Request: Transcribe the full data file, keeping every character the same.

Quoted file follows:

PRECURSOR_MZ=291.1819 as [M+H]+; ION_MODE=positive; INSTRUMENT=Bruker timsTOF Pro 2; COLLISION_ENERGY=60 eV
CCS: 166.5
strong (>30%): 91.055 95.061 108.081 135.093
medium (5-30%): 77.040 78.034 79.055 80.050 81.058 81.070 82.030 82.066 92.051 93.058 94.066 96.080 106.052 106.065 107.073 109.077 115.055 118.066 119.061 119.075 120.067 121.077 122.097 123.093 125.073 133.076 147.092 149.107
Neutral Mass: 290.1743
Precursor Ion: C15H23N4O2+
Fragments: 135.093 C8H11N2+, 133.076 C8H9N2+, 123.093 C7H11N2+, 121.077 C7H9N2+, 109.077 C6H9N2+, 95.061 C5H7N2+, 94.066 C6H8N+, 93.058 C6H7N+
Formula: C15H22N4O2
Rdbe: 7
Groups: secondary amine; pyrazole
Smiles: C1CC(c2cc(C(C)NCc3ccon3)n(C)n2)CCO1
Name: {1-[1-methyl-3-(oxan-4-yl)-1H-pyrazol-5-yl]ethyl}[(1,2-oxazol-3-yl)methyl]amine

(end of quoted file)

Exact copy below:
PRECURSOR_MZ=291.1819 as [M+H]+; ION_MODE=positive; INSTRUMENT=Bruker timsTOF Pro 2; COLLISION_ENERGY=60 eV
CCS: 166.5
strong (>30%): 91.055 95.061 108.081 135.093
medium (5-30%): 77.040 78.034 79.055 80.050 81.058 81.070 82.030 82.066 92.051 93.058 94.066 96.080 106.052 106.065 107.073 109.077 115.055 118.066 119.061 119.075 120.067 121.077 122.097 123.093 125.073 133.076 147.092 149.107
Neutral Mass: 290.1743
Precursor Ion: C15H23N4O2+
Fragments: 135.093 C8H11N2+, 133.076 C8H9N2+, 123.093 C7H11N2+, 121.077 C7H9N2+, 109.077 C6H9N2+, 95.061 C5H7N2+, 94.066 C6H8N+, 93.058 C6H7N+
Formula: C15H22N4O2
Rdbe: 7
Groups: secondary amine; pyrazole
Smiles: C1CC(c2cc(C(C)NCc3ccon3)n(C)n2)CCO1
Name: {1-[1-methyl-3-(oxan-4-yl)-1H-pyrazol-5-yl]ethyl}[(1,2-oxazol-3-yl)methyl]amine